Tommy Fleetwood used to sneak onto the course to practice at Royal Birkdale when he was a kid, hoping nobody would notice.
Now the 26-year-old local lad is back at the venue for this week's British Open very much in the limelight -- he is being talked about as a potential winner thanks to his outstanding recent form.
"I think this week it's going to be an experience for me I'll never forget. It's very rare that you get a tournament this close to home," Fleetwood told reporters at the course in Southport, north-west England, on Monday.
The Open is being held here for the 10th time, the first since Padraig Harrington retained the Claret Jug in 2008.
"If you ask anybody playing this week that's been here before they'll say it's one of the best courses in the world, very arguably the best Open venue," said Fleetwood, who grew up just along the road.
"If you live five minutes away, you're going to try to get on when you can. I might have be bunked on the odd time and hit the odd shot.
"But that was about as far as it goes. Yeah, it's very cool. It was a course I would have crept on now and again. It's where The Open is and now I'm playing."
Locals turning out to support him when he tees off in a group with world number two Hideki Matsuyama and US Open champion Brooks Koepka on Thursday morning have good reason to believe that Fleetwood can do them proud, too.
He has won twice already this year, including at the recent French Open, and is top of the European Tour's Race to Dubai rankings.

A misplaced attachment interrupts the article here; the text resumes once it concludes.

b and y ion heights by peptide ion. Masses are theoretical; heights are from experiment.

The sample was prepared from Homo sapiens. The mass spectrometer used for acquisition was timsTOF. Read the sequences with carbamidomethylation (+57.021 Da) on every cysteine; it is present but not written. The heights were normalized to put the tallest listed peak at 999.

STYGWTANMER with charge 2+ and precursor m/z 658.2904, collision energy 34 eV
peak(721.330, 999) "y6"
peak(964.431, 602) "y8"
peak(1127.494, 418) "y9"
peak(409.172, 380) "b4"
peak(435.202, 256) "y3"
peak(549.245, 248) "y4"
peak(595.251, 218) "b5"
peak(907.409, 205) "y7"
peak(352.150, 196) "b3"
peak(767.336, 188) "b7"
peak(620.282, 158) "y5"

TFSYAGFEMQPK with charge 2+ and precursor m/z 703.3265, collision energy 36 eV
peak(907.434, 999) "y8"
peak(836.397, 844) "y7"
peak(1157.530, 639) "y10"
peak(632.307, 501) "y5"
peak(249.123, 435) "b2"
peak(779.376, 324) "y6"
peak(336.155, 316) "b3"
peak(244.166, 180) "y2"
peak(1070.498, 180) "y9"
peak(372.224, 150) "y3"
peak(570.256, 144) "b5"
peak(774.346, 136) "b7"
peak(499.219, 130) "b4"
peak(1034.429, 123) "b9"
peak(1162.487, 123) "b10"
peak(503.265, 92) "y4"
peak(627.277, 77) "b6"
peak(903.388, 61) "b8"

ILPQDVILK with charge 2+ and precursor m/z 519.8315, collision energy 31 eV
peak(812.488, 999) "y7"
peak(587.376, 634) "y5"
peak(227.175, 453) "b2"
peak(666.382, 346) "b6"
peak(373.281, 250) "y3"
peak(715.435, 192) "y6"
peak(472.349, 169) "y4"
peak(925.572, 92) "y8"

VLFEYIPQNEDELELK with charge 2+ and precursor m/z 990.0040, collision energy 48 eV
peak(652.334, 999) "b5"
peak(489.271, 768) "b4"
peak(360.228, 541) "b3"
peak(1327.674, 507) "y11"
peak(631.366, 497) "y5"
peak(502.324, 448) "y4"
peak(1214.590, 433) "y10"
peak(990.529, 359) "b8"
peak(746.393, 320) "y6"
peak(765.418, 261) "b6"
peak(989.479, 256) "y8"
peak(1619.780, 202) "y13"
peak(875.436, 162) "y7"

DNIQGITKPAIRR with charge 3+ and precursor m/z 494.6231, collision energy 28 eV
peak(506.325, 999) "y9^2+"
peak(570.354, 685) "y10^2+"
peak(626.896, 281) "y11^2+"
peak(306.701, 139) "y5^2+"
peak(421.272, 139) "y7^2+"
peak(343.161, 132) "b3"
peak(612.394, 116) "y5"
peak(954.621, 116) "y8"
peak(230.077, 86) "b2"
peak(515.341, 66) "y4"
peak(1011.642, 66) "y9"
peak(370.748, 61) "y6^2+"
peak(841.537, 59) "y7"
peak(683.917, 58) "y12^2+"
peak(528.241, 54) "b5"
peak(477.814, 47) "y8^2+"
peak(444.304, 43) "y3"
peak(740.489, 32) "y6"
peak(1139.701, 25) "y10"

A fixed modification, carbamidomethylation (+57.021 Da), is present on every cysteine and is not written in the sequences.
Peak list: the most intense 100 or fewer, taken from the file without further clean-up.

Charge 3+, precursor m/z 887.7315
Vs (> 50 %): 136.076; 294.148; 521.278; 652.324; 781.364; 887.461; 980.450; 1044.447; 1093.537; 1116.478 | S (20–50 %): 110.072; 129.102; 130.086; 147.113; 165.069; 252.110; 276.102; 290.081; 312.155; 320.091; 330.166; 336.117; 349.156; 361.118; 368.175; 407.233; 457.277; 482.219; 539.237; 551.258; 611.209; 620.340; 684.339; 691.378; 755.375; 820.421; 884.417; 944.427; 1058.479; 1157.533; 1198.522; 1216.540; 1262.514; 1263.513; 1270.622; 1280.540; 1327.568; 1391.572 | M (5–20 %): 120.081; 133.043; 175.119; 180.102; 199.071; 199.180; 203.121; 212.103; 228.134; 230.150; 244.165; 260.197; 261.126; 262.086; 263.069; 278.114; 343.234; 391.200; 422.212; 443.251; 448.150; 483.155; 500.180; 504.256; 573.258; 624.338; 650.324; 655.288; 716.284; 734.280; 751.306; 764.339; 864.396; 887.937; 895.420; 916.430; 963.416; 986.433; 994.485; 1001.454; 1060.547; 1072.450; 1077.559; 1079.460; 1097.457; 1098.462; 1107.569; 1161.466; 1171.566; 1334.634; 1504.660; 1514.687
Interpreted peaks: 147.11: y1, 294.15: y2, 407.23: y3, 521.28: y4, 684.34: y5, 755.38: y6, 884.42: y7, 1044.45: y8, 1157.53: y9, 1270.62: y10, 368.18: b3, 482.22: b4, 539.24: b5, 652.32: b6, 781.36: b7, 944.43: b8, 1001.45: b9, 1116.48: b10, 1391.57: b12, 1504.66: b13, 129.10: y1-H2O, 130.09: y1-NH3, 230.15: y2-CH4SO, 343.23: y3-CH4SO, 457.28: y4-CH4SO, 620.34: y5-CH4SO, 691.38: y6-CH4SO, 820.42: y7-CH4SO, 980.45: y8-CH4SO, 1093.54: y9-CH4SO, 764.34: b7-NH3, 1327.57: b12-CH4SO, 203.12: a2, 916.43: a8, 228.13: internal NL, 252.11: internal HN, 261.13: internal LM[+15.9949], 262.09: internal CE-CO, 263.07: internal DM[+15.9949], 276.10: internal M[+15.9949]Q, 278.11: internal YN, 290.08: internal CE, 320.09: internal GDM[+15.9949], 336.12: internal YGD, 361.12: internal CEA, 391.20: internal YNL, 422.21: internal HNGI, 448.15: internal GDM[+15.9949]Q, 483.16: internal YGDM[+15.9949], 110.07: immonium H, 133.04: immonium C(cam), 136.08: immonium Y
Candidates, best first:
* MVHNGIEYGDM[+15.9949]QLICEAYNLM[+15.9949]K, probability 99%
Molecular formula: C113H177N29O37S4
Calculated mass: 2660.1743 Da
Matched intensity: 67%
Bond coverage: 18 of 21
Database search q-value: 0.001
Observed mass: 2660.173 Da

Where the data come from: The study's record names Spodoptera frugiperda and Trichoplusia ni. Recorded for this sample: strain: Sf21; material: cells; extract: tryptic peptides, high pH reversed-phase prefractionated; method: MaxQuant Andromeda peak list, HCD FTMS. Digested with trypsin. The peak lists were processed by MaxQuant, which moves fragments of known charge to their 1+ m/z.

Ranked 14 in the world, he also contended at last month's US Open, finishing fourth while Koepka won the title.
With the last seven majors having been won by players who had never previously won any of the sport's biggest prizes, Fleetwood is hoping to extend that run.
"Recent results have clearly put me in the eye and made people talk about me as a chance," he said.
"I've won a couple of times this year. This is still The Open and there's so many things that go into it. I think that's the only thing with The Open, the luck of the draw goes into it, depending on the conditions."
He accepts he will have to deal with the expectation of the home crowds this week, but insists being considered a potential winner will not affect him.
"I have thought about winning The Open since I was five years old, so I think thinking about it another few days isn't going to make any difference to me," he said.
"It's nice to be spoken of in that light, to be honest. I find it very flattering and I mean, it doesn't affect me in any way, apart from it's very nice and makes me smile, really."